Event Recording

Verifiable Credentials on the front line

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Learn how businesses are using verifiable credentials, decentralized orchestration and blockchain identity to reduce fraud, increase privacy and improve user experience. See real-world examples of production ready solutions from one state’s Department of Education and other public sector organizations. Learn how biometrics, proofing, KYC and other MFA services link with verifiable credentials through decentralized orchestration. See how paper-based documents like diplomas, academic transcripts and citizen identity are being replaced with verifiable credentials that reduce cost, increase security and privacy preservation. Learn how Ping Identity and other sources can issue and verify blockchain based verifiable credentials.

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All right. Thanks everyone. We're going to talk about today. We're gonna give some examples and talk about various projects with very verifiable credentials that, that we've worked on and, and other interesting things that are going on in the market for an agenda. The first first thing we're going to talk about a little bit is some decentralized identity basics. And we're gonna talk about adoption. Let me just go to the next slide. All right. I don't think this is the right deck. Can we switch it real quick, Raj Raj, or is it too tough? All right. Just two minutes. All right. Thank you. So I'll go through the overview real quick, and then we'll jump through those first couple slides when that's updated. But today we're gonna talk a little bit about the market challenges that we hear things that we hear from our customers when we're out consulting with, with them about decentralized projects and verifiable credentials.
And, and after that, we'll talk a little bit about the composable enterprise. Martin mentioned it, his keynote, the concept of this composable enterprise, and we're gonna show kind of how that could be achieved through orchestration at the, at the identity layer. So we'll give a quick background on that, and then we're gonna jump into four use cases for projects that we've worked on with verifiable credentials specifically. And I'll give an overview of those just while we're waiting. The first is the state of North Dakota in the us. As of right now, the state of North Dakota is issuing verifiable credentials to every one of their graduating seniors. And that verifiable credential contains the common learner record that the student can carry with them, and they can use that credential to apply for a job for higher education and anybody that's that's that's part of that ecosystem can, can use those credentials to immediately verify the learner record and the information contained within the really interesting thing about the project.
And we'll get into it in depth is that it's using a lot of things that, that these organizations use already today. So very important in the project, even though we're using a new technology to container and validate that, that, that record, we, we use the same format that has been around for years, so that everywhere downstream, it could be consumed naturally. All right, so let's try this again. So there's a market views, composable enterprise, and then our four opportunity, our four examples that we're gonna show and I'll hit those in a little bit. So first the market views, what do we see from our customers? What are they saying?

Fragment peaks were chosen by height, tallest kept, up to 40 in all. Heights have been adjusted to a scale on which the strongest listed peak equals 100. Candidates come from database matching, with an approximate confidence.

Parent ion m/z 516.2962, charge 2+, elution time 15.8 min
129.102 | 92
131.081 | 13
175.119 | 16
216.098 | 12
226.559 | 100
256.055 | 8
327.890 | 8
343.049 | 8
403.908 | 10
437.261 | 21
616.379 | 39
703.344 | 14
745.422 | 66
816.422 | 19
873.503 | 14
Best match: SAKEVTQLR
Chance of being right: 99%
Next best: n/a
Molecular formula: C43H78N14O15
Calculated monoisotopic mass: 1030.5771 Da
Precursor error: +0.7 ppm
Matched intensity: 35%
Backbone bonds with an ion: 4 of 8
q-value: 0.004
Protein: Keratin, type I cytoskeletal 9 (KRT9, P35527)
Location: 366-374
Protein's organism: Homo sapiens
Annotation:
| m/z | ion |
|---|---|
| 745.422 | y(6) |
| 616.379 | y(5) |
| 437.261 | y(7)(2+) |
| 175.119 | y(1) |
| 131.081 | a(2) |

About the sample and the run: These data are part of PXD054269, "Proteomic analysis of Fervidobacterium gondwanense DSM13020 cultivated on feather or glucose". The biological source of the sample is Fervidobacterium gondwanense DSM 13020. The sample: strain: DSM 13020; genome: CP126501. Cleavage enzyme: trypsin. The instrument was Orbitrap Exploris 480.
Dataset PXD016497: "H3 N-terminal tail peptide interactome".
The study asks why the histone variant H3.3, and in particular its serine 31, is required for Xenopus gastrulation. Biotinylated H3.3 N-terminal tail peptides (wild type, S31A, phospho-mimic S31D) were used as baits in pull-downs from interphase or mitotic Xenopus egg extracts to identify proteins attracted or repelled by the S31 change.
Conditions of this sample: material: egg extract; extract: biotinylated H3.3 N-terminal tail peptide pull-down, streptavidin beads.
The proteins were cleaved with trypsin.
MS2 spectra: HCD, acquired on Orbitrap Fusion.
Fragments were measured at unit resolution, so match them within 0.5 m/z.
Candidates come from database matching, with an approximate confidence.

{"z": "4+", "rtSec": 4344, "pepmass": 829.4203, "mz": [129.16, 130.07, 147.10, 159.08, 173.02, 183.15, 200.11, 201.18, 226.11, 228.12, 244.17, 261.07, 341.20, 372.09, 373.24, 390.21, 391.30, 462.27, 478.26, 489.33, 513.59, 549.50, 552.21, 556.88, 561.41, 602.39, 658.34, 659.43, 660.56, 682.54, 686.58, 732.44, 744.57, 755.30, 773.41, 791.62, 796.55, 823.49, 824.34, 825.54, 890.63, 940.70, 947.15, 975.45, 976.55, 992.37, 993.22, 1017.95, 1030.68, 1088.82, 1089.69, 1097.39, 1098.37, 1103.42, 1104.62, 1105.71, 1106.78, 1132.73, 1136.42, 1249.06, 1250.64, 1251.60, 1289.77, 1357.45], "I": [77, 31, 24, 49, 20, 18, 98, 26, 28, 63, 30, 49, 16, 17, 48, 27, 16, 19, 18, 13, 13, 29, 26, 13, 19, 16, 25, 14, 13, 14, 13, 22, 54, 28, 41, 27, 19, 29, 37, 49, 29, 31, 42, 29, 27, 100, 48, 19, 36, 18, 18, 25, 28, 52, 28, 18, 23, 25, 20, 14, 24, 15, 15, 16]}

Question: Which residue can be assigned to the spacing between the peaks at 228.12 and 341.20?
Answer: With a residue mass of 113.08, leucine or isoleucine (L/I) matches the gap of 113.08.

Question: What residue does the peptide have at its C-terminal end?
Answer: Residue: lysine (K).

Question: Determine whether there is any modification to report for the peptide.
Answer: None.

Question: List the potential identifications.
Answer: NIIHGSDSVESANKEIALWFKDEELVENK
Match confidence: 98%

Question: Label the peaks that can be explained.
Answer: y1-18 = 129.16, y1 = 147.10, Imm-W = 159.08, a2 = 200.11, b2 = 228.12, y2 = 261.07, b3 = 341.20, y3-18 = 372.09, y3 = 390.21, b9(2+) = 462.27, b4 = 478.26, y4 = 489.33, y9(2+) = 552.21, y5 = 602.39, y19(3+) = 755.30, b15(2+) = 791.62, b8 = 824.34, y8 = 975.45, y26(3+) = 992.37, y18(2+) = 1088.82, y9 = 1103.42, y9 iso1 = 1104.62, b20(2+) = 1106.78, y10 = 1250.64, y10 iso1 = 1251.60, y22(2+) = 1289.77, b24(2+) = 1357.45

And the first and without doubt, the biggest is that there's the ideology behind verifiable credentials behind decentralization in general, as some future state. So everybody's waiting for something to become finalized before they jump in and start and start working through a solution. We're gonna show why that's just not necessary. Decentralization, loss of control, big perception that they're giving up and enterprise especially is giving up control when they decentralize the identity layer. That again, really isn't, isn't true. There's just some, some misunderstandings. Another big one we hear a lot is, is the, just the common misconceptions coming out of crypto. So is my data safe? Am I putting data on the blockchain? Is there all, all this other stuff that they just they hear about? And again, technology's always changing. So we really try to ground it in business problems, as opposed to, as opposed to talking technology.
When we're, when we're consulting with companies, replatforming is, is another huge one behind misconception. The idea of replatforming is scary. The enterprise is in a constant chain state of flux with systems coming and going. And so being able to, to show seamless integration with their existing systems is very important. If you want to even get out of the starting gates and then proof of life technical maturity, we're gonna show in these examples, three of the four that I've listed are in production today. Only one of 'em is still on pilot. And so we'll show again, some good proof of life in the industry of how these technologies and solutions can be used today to really affect some real change and cost savings in, in the enterprise. So composable enterprise, we talked about that a little bit, and to me, it's, it's orchestration, right? It's orchestration of tools and services and, and how those fit into existing enterprise applications or in, you know, the North Dakota case and educational systems, the existing systems, they have absolutely require requirement that we can do plug and play with with zero with legacy systems and do that in a way that doesn't require a bunch of code.